Appalachian Trail Solo Thru-Hike Odyssey – Chapter 4

Writing from Mountain Home B&B in Front Royal, Virginia. An easygoing, somewhat quaint, vaguely progressive town, ironically where Stonewall Jackson won a significant battle in 1862.

Just exited Shenandoah National Park and only a few days from a new state (West Virginia) and historic town of Harpers Ferry, which is the headquarters of the Appalachian Trail Conference (THE governing body of the trail). I look forward to meeting those responsible for turning me into a Sisyphus and carrying me over a sea of jagged rocks. And look forward to revisiting where John Brown became a martyr, albeit a shortsighted one.

Sunset in Shenandoah

I’m at mile 972 of 2,190 miles…almost at the halfway point and nearly back “home,” in the North, where the Union won a war to end slavery and keep the states glued together. Gettysburg and Antietam are in my sights. I’ve visited these battlefield locations many times, but this time I’m marching by foot. Thank God I don’t have to trudge barefoot or eat maggot-riddled hardtack. How did those soldiers do it?

Can you tell I’m excited about these links with U.S. history? These kinds of milestones help keep me going. Later, I plan to revisit Pittsfield, Massachusetts, where the author of “Omoo” later wrote “Moby-Dick.” Also, Williams College, where my great-grandfather graduated Magna Cum Laude, and the small village of Stamford, Vermont, settled by my g-g-g-g-g-grandfather Josiah “Rock” Raymond when he camped against a boulder (damn those rocks) in the mid-18th century.

Copperhead snake. Note his cocked head and blank-looking orange eye. I stepped on his head accidentally while trudging up Apple Orchard Mountain. We were both a bit shaken.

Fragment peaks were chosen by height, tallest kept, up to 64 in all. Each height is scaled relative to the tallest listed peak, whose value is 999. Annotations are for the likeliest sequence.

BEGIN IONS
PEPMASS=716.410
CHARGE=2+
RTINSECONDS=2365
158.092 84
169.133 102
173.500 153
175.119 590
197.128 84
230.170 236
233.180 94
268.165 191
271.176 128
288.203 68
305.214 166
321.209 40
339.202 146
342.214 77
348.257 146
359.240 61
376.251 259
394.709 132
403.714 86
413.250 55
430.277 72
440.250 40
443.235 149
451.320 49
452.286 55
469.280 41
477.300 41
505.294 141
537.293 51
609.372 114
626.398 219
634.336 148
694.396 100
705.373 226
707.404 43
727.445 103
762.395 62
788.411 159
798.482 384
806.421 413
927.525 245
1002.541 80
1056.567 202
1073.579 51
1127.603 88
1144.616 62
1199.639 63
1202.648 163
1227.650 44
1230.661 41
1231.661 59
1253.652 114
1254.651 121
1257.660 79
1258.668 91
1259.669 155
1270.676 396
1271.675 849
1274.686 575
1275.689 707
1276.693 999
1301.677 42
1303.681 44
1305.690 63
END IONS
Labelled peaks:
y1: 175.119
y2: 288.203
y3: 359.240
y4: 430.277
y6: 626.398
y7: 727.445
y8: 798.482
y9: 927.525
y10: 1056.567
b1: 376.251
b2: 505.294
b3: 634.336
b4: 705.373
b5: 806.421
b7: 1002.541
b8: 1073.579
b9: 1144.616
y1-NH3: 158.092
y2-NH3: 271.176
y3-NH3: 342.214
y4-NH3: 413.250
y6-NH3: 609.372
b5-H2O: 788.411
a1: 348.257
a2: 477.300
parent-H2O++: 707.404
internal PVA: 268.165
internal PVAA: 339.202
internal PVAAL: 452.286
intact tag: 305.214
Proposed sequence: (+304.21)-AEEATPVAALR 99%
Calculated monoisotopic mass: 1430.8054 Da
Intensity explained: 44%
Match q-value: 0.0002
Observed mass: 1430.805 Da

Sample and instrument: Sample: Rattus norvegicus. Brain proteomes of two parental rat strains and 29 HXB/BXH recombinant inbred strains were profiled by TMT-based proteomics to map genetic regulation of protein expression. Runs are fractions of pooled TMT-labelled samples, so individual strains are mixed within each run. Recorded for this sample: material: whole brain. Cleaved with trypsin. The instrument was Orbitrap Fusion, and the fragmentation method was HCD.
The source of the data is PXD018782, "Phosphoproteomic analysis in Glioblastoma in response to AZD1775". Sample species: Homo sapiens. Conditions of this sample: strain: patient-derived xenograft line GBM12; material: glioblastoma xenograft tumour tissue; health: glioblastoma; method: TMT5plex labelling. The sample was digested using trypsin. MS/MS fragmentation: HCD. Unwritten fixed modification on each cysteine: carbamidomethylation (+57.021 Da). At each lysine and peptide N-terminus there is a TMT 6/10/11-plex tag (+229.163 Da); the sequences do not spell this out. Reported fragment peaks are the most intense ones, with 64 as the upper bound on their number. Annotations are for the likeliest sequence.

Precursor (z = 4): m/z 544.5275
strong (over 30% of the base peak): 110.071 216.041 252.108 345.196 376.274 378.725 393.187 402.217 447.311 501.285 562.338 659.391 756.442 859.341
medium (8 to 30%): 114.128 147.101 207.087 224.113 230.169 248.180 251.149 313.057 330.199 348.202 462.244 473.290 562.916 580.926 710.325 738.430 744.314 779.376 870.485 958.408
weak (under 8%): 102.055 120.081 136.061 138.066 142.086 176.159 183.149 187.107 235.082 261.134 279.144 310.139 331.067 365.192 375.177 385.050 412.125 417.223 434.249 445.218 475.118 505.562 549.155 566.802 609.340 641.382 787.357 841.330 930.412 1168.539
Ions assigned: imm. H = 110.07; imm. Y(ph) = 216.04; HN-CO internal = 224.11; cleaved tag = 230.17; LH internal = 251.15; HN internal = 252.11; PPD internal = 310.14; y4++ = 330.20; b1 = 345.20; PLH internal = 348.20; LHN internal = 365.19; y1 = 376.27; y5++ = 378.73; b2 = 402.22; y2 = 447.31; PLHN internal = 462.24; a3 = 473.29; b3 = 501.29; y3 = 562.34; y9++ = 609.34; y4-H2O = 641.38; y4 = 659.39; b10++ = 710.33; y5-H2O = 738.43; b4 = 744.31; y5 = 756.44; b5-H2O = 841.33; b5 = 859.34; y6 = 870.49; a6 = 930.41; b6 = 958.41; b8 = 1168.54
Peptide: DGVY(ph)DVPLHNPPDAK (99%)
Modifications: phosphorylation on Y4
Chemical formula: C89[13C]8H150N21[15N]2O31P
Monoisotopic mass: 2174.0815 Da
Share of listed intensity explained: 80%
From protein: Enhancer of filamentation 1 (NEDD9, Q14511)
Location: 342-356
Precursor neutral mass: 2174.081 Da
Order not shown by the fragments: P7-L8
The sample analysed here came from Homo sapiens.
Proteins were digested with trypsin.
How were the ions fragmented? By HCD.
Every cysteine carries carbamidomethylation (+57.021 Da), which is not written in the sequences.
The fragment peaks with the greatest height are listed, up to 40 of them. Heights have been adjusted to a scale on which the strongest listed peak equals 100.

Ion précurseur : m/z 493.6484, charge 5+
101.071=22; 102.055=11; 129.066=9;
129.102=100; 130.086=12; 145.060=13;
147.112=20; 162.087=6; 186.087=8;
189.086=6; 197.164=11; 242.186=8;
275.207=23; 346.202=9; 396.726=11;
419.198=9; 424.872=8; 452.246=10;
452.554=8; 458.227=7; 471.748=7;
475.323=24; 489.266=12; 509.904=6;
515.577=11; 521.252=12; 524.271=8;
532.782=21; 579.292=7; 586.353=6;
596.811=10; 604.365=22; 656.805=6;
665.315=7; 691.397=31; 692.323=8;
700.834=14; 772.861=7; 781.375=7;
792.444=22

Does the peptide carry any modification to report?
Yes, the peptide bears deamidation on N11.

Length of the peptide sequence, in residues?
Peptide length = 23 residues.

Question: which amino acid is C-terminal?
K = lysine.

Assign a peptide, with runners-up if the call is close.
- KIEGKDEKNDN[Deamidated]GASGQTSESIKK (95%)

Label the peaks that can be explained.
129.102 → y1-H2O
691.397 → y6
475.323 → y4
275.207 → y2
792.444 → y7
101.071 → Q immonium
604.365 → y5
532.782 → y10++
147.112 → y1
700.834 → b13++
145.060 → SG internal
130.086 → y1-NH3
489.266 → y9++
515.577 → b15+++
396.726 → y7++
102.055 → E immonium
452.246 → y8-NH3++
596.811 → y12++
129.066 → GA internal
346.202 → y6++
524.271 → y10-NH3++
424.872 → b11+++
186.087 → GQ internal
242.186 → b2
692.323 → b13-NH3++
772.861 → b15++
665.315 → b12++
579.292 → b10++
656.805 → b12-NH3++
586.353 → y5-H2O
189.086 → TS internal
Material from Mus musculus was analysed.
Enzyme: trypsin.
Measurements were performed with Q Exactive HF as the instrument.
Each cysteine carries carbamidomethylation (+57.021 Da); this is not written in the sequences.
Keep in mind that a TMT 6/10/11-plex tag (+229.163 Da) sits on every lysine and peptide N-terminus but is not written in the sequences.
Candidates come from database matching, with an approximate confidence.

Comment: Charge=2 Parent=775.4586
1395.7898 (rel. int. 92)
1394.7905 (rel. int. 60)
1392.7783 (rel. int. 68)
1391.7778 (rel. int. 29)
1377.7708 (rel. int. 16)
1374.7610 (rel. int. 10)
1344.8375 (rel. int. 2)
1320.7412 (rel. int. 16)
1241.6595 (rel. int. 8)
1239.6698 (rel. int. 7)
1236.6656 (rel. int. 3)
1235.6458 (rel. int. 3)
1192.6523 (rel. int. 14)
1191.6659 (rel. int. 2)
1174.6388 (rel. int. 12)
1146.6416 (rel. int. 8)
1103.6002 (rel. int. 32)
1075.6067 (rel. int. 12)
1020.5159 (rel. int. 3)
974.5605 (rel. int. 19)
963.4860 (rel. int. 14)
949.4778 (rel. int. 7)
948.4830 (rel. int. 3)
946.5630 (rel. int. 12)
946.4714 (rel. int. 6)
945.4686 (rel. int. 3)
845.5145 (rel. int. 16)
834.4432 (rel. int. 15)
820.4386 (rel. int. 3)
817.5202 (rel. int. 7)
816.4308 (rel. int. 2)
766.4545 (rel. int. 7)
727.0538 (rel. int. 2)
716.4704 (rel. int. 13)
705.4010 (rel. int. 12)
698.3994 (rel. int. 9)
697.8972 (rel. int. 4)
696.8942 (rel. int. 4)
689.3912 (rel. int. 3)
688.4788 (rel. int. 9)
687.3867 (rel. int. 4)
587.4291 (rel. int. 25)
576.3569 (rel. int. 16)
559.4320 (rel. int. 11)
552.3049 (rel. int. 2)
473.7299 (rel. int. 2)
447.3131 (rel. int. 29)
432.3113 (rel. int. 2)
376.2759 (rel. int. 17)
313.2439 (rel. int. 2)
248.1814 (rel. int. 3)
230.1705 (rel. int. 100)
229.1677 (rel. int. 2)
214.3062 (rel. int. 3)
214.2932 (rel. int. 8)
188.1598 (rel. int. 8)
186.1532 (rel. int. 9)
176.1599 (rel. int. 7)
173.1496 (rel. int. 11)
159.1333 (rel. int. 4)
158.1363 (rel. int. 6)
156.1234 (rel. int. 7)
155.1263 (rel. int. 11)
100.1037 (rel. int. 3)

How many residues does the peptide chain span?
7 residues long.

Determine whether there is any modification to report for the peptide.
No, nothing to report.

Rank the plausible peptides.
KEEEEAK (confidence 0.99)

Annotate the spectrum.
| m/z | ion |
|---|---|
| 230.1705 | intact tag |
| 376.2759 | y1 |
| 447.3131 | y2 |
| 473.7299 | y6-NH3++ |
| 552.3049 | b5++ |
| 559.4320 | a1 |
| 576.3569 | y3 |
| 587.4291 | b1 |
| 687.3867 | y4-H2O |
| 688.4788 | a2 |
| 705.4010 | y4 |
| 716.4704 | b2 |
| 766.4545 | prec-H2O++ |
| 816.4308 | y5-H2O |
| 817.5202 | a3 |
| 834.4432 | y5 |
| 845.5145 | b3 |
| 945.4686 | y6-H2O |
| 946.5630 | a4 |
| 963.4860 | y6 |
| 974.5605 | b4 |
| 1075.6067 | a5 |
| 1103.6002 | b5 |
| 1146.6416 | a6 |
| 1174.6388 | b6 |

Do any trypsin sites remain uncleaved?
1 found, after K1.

And it will also be interesting to train into Manhattan, subway to the Upper East Side, and walk down Lexington Avenue, full backpack and greasy beard, and ring the buzzer of my uncle’s eighth-floor apartment, where he’s lived since…wait for it…1960.

The word “surreal” is an understatement.

Thanks for traveling with me…

Omoo

The new Omoo at Mountain Home hostel: clean-shaven, locks shorn, smiling with banana split on mind. And possible turntable action. Trail towns are nice.

10 thoughts on “Appalachian Trail Solo Thru-Hike Odyssey – Chapter 4

    • Gracias, Phil. Silence due to cell reception difficulties and finding occasion to write. BTW, one of the records in the Jenkins’ collection (Mtn. Home B&B) is Tom Rush’s “Wrong End of the Rainbow.” I was impressed.

      • Tom Rush overcame the concert lockdown by offering a weekly song in podcast every week. The podcast is called Rockport Sunday, named after his tune. $10 a month. You should let the Jenkins know. BTW stepping on Copperheads is a caution. Lucky you stepped on his head and not his tail!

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